Book of Death, 2015


After that, the ideas just flooded in. I had more ideas than books and I started asking around to friends and family if they had any old books they were going to throw away, to please put them aside for me. Now, there is of course the question, how could you possibly destroy books? Isn't that some kind of sacrilicious kind of act? Akin to book burning even? Fear ye not! When I first started, I insisted on only using books that were damaged, beyond repair, and were going to be thrown away. But I came to learn pretty quickly that there are a LOT of books out there that no one wants anymore. They get donated to thrift stores and to library programs. Yet still they sit. Collecting dust. They get put on $1 sale tables and in freebie boxes. And still they sit. No one wants them. Then eventually, they get tossed. And this is where I learned to step in. I bring them home, to give them new life, and to keep them out of the landfill. But at this point? Just FYI, I'm good on books. I have more books right now than I'll probably ever be able use in my lifetime. But thanks for thinking of me. Grin.


Book of Hope, 2015; Book of Love, 2017


House of Goth, 2022; The Seedling, 2019


So as I mentioned, the creative ideas are endless! And I have no shortage of books nor inspiration. I do however have one remaining challenge: finding just the right carving tool. I started with and still use an exacto blade/knife for cutting out the glued pages. But my fingers get tired and sore after too many hours of trying to carve them out. I've tried a variety of other tools to varying degrees of success, a Dremel, a small hand saw, someone gifted me a gorgeous mini table saw, they all work, somewhat, sometimes, for different steps, but I'm still searching for just that right tool. I came across something online once that seemed like it would be perfect, sort of like an electric exacto blade, but it was over $300 and there were no reviews and the company seemed highly suspect and I couldn't learn anything else about them. And I haven't come across anything like that since. So the search continues. If you ever hear of anything, please let me know!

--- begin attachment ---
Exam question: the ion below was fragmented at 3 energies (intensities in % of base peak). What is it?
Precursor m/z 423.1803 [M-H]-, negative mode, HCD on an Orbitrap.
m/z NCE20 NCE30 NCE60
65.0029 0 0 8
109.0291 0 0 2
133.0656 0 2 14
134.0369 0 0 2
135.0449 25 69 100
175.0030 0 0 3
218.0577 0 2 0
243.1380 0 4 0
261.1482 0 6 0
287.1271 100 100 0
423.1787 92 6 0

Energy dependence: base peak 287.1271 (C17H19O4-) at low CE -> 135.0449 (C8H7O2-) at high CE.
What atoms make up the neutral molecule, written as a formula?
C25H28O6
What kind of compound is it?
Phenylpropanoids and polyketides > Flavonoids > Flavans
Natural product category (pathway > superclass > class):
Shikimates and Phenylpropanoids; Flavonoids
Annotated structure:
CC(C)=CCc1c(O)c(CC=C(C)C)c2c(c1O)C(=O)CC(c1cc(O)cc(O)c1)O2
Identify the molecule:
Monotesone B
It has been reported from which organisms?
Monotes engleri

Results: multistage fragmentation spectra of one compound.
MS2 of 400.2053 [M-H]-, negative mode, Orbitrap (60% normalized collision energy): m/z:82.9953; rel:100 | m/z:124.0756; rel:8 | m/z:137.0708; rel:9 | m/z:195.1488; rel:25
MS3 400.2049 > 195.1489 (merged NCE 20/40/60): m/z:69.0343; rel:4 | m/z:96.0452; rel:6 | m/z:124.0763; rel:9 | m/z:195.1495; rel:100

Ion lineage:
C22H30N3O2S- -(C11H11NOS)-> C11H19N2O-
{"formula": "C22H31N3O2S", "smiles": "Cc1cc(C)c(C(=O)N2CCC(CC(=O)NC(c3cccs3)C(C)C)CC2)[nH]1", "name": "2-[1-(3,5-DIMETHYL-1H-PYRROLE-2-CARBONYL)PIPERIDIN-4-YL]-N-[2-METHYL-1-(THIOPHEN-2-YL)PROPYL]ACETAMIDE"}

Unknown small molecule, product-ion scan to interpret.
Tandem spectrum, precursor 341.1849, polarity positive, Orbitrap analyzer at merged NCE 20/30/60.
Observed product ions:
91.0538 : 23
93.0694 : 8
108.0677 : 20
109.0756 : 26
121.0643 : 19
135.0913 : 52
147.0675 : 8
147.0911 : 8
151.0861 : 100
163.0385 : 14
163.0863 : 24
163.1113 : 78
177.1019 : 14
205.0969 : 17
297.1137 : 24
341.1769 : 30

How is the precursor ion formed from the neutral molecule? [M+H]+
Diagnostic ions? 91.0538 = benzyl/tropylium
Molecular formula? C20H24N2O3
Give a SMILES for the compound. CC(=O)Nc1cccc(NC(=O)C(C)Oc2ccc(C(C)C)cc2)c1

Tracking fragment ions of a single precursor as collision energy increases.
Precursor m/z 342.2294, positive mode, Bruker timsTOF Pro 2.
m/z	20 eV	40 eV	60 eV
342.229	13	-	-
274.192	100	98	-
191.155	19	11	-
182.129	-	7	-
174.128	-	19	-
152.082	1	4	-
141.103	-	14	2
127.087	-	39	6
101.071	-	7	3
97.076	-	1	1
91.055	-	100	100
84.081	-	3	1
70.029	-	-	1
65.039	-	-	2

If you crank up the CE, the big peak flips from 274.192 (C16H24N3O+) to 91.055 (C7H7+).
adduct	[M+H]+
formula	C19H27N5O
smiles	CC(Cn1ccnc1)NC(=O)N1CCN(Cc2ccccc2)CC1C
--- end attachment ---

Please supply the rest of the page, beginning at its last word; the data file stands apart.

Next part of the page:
Zen State of Mind, 2017; There's a Monster at the End of the Book, 2019.


So, there you have it. A little backstory to the books. Aside from the photos in this post, you can check out a much larger gallery of them over on my website HERE. I also sell them locally at Gallery 10, so if you're in the area, stop on by! I try to list them in my SHOP too when I have the chance.


If you have any questions, reach out! I'd love to share more about them!